Agency: Bartle Bogle Hegarty
The plan, which is laid out in the Home Office's long-awaited alcohol strategy, will also consult on whether to scrap multi-buy promotions. The measures have followed months of speculation and lobbying, with drinks brands mostly making the case against the proposals.
Prime Minister David Cameron said: "When beer is cheaper than water, it's just too easy for people to get drunk on cheap alcohol at home before they even set foot in the pub.
"Of course, I know this won't be universally popular. But the responsibility of being in government isn’t always about doing the popular thing. It's about doing the right thing."
Over the summer, the Government will consult on whether to set its preferred price of 40p per unit. If the 40p minimum price is selected, this will see moderate drinkers pay an extra £5 to £6 a year, while those in the "hazardous" bracket will spend an extra £36 to 39. Harmful drinkers will be hit by a £100 to £135 increase.
At the same time, the Government will also consult on banning promotions such as buy one, get one free – aka "Bogof" deals – where consumers are encouraged to buy more than they want. There are no plans, however, to clamp down on half-price deals.
Responding to the alcohol strategy, Portman Group chief executive Henry Ashworth said: "For this strategy to be successful, it must not penalise the vast majority who drink responsibly, or unfairly burden businesses that are helping Government tackle alcohol misuse through the responsibility deal partnership. It is vital that these proposals do not undermine this partnership and the good progress that is being made."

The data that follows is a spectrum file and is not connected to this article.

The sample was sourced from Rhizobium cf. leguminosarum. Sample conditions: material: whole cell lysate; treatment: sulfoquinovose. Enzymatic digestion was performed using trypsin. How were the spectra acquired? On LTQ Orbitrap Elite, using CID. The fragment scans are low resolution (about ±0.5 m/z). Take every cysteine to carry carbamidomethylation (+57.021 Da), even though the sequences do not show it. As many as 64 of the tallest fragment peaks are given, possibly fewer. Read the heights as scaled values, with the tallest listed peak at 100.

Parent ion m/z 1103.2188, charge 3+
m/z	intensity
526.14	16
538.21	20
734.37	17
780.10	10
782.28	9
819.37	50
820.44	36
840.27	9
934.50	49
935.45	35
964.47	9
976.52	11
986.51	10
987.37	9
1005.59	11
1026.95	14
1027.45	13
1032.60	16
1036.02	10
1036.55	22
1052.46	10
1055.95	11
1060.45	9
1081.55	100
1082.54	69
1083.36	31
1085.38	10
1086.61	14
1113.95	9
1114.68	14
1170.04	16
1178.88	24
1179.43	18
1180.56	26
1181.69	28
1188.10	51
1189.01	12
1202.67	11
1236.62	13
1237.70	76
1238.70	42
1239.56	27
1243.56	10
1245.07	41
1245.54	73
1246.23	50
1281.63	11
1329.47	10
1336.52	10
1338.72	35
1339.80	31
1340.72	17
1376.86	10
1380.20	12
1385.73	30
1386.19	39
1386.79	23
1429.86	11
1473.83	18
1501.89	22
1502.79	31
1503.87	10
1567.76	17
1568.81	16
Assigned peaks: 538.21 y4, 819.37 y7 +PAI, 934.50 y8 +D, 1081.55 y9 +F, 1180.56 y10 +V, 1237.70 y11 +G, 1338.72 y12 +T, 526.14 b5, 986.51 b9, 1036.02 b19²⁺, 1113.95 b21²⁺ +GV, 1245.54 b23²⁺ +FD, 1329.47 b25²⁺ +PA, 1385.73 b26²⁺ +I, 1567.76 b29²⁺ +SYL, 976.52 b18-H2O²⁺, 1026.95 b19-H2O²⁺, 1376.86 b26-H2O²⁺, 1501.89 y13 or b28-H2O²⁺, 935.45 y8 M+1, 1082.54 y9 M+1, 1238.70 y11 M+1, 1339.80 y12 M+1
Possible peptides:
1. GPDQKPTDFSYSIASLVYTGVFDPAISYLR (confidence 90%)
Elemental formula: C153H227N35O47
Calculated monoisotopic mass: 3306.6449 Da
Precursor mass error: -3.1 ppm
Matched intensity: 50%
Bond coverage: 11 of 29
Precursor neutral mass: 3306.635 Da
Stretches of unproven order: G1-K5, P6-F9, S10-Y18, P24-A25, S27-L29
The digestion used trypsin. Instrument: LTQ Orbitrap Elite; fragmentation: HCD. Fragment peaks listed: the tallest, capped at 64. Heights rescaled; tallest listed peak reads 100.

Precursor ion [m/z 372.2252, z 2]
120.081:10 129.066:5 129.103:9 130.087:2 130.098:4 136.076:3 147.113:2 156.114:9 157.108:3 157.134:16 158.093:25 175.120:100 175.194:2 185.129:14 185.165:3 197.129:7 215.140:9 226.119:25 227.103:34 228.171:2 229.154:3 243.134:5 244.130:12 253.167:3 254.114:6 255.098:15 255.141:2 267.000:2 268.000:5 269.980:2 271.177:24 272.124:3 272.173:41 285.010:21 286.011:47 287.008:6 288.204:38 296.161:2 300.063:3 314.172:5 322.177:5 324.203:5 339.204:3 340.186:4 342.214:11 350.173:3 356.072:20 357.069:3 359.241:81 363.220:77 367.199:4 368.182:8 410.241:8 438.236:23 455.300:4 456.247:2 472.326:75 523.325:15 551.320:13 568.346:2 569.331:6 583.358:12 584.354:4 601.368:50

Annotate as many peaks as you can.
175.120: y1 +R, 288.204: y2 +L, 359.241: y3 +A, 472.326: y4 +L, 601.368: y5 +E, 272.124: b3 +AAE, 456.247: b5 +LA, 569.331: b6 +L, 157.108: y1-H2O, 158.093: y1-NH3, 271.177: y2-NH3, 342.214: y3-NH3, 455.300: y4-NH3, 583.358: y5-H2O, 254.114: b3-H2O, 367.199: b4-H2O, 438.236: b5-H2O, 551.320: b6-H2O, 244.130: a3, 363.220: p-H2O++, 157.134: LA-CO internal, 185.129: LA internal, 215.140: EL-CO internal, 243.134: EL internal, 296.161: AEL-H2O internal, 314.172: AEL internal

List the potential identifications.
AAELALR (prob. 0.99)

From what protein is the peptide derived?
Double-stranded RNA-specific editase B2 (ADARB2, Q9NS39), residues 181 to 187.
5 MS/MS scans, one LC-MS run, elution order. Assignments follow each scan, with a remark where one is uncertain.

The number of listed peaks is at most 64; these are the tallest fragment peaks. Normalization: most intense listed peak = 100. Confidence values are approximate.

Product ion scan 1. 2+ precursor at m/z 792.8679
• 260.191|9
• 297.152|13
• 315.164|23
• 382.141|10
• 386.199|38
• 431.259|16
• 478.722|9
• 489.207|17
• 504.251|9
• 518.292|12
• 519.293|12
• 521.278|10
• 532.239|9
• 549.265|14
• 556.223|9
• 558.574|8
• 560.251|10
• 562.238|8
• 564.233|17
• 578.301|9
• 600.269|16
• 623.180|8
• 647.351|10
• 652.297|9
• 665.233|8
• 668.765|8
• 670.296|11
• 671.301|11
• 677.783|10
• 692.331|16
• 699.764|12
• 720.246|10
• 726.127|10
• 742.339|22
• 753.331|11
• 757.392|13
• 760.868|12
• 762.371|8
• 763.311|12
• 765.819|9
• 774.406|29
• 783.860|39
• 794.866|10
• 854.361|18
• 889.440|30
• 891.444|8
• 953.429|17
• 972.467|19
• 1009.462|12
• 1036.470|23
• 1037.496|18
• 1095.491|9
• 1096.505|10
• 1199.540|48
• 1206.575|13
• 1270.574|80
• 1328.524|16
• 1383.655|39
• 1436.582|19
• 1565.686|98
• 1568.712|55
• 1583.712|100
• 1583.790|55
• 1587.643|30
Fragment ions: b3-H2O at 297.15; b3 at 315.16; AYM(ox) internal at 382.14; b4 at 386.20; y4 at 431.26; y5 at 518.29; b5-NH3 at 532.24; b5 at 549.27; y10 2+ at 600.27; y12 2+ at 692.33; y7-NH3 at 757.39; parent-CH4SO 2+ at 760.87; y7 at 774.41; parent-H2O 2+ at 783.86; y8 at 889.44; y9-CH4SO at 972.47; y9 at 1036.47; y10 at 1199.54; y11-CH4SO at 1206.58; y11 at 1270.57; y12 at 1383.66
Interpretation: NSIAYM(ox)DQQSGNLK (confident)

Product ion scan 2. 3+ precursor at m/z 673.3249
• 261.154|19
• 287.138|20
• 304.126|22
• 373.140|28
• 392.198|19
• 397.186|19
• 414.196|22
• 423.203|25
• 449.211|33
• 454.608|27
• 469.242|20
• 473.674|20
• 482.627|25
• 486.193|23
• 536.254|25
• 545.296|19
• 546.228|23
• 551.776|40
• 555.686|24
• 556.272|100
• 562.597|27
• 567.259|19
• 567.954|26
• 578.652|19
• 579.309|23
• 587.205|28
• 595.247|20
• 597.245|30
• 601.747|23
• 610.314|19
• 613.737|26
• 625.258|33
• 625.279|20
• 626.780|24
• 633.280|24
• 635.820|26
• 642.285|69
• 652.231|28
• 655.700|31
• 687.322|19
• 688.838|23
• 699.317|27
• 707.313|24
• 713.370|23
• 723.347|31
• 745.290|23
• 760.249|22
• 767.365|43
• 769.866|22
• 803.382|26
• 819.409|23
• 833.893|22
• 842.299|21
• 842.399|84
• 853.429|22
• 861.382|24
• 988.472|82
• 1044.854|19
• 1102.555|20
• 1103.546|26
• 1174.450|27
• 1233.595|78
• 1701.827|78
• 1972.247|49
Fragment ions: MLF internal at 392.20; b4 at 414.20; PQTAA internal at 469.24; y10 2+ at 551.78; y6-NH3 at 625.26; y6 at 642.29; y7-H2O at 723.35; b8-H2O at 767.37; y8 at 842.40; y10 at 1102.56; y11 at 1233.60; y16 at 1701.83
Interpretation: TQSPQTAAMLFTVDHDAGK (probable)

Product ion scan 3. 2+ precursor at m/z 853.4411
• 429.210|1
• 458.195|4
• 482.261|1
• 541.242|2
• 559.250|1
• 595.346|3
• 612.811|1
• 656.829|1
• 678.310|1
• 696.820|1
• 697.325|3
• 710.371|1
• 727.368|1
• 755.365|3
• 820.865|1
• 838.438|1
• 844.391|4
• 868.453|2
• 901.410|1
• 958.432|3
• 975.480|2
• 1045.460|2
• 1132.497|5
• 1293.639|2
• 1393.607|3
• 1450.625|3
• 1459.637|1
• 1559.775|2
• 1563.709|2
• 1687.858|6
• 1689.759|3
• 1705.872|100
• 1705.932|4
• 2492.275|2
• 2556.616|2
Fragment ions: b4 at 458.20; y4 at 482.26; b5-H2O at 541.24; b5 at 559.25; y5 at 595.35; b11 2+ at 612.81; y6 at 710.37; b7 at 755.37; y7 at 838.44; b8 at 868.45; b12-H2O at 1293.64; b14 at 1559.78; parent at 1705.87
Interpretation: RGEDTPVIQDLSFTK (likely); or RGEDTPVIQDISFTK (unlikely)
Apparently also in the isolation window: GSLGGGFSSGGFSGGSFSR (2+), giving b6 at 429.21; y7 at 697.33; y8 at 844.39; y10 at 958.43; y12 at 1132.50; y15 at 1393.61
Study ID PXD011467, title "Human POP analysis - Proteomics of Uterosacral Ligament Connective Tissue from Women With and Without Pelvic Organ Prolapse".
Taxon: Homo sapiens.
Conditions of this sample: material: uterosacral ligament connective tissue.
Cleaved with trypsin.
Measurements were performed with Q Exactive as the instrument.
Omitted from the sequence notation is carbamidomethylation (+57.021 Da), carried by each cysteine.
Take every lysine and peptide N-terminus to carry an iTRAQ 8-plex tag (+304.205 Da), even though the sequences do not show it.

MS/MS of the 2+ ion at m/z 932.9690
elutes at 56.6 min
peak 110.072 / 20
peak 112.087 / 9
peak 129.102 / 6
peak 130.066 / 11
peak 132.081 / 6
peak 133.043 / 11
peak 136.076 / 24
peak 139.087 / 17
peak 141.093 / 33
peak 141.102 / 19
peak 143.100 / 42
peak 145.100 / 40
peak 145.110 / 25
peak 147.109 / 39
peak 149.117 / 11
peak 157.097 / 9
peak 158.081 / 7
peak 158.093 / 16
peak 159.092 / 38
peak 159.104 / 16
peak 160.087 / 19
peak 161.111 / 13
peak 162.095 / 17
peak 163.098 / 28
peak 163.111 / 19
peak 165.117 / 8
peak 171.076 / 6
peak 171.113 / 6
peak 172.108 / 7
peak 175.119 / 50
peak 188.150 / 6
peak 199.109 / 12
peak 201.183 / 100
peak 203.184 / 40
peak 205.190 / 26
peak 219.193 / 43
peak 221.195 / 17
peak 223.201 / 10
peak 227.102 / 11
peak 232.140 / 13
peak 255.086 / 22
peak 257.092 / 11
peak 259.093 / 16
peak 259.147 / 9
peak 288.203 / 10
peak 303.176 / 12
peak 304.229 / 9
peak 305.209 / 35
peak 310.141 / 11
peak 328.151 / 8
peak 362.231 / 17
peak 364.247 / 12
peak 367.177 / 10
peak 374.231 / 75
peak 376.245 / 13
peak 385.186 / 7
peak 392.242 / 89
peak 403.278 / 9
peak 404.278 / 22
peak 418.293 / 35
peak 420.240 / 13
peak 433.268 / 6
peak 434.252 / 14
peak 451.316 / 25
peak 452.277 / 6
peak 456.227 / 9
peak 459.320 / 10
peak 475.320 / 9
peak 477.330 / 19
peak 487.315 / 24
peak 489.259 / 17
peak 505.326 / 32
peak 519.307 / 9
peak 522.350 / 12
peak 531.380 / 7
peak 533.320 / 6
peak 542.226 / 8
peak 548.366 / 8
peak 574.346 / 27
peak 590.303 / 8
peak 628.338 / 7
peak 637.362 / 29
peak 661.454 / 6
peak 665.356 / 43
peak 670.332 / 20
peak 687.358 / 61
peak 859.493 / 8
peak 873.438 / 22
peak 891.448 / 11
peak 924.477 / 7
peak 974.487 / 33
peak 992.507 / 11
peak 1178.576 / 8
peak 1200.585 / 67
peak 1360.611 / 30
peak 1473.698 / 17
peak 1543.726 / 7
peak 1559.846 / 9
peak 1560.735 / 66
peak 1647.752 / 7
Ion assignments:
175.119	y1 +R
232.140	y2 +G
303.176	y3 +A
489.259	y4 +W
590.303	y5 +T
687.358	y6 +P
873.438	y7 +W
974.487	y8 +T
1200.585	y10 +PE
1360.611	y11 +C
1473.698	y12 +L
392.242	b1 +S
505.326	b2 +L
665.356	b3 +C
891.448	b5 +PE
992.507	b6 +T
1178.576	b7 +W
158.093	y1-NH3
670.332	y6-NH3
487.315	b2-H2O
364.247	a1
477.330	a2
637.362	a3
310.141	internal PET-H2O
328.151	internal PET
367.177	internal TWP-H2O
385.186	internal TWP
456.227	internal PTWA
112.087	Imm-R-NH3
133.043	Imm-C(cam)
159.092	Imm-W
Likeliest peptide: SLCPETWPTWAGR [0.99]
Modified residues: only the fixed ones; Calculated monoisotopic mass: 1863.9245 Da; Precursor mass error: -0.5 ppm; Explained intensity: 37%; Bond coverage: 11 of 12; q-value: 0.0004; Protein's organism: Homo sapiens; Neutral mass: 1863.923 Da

Chris Sorek, chief executive of alcohol education charity Drinkaware, welcomed the measures, but added: "We are concerned however, that while young adults sprawled on pavements after a night out on the town grabs headlines, the strategy does not include measures to tackle the worrying trend of Britain's hidden binge drinkers."
He said that recent Office for National Statistics data showed that that 25- to 44-year-old working professionals were drinking more heavily and more regularly than young adults.
The Wine and Spirit Trade Association said the move would penalise the poorest people in society.
This article was first published on marketingmagazine.co.uk